When Anxiety Feels Like a Flimsy Umbrella in a Rainstorm

Sometimes when I get out of work, look outside, and see that’s it’s raining, I think to myself “It’s a good thing I brought an umbrella!” Then I get outside, open it up, and start to walk. I feel protected. I feel safe. Nothing can go wrong. I’m so smart. Look at all these people who didn’t check the weather. Good thing I’m ahead of the game. And then the wind blows or the rain gets a little heavier and my umbrella starts to wobble, flips inside out, and ultimately becomes completely useless. That’s what anxiety is.

Anxiety is sneaky and unexpected and honestly? A nuisance. Sometimes people tell me to calm down or take a deep breath. Do you know how helpful that is? It’s the same as the stranger on the street who tells me I “should really get a new umbrella.” Thanks for the advice, but that’s really not what I need to hear right now.

How is anxiety sneaky and unexpected? You don’t buy an umbrella with the hope that it’s going to be too flimsy. I don’t wake up in the morning hoping to have an anxiety attack. I don’t go around and seek out certain words or situations I know will give me anxiety. Sometimes the rain gets a little too heavy. Sometimes life is a little too hard.

People might think that anxiety isn’t the umbrella, anxiety is the heavy rain I never could have predicted. It’s the wind that likes to start a fight. But that’s not anxiety. That’s life. There are days that start off good. I don’t have to shake away my thoughts or focus hard on something to ease the tension in my soul. It’s a rain that my umbrella can handle. But sometimes when my car is first in the line and I’m at a red light, I wonder what would happen if the light fell. There are times when I’m home and I hear a noise outside and immediately think someone is breaking in. Sometimes I’m walking through the city and see the crowd of people and I’m simply overwhelmed by how many people exist. I don’t plan for these thoughts, fears and what ifs to happen. I have as much control over them as I do the weather.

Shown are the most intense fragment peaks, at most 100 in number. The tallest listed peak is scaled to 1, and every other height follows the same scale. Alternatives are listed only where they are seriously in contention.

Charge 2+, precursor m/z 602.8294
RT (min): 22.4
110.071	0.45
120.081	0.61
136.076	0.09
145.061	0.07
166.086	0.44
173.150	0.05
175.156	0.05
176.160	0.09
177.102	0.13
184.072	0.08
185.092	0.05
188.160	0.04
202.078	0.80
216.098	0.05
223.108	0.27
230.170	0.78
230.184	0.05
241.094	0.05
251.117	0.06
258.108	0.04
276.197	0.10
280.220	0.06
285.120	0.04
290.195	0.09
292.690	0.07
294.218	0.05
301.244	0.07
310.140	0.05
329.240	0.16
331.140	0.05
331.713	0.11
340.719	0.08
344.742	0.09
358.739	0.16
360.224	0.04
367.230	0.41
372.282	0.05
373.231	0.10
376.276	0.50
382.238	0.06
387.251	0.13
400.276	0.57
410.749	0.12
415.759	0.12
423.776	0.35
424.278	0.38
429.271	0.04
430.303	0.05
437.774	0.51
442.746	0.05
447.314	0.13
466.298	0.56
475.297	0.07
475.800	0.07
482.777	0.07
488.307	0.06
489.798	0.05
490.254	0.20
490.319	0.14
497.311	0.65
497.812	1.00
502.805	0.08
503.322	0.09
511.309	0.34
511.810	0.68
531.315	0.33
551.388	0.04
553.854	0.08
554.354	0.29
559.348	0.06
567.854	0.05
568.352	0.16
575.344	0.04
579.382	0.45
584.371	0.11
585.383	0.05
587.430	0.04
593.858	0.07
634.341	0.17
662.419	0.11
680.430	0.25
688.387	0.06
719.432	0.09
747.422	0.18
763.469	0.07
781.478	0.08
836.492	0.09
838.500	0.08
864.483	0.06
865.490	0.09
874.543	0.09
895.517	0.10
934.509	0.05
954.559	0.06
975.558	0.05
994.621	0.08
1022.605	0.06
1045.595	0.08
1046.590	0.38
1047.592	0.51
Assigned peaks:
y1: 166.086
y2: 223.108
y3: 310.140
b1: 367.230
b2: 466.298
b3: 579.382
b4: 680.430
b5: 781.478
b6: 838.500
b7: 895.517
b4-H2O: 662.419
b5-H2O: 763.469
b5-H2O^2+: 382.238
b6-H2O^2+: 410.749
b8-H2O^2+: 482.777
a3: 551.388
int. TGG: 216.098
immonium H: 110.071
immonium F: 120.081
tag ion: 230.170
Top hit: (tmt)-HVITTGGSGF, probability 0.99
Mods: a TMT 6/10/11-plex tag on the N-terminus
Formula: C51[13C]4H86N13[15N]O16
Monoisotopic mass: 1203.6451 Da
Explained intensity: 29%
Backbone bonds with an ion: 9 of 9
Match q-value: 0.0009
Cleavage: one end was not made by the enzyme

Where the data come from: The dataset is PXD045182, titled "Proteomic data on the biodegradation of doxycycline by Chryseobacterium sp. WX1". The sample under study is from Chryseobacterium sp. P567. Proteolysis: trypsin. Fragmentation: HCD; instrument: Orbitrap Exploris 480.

When these thoughts might occur to other people, they have a stronger umbrella to protect them. They have a raincoat and boots to keep them dry. I’m wearing sandals and a white dress and my umbrella just ripped.

Anxiety is having days when that umbrella is enough, so why get rid of it? Anxiety is wishing I could buy a new one but the umbrella store is closed. Anxiety makes you get a little wet in the rain.

It’s hard to walk around and see the people who are dry and smiling. It makes you want to yell or cry or both. But there’s more than one flimsy umbrella out there. That doesn’t make it OK, but it makes it a little easier to know that you aren’t the only one struggling with the storm. And when you have anxiety, a little easier can be more than enough.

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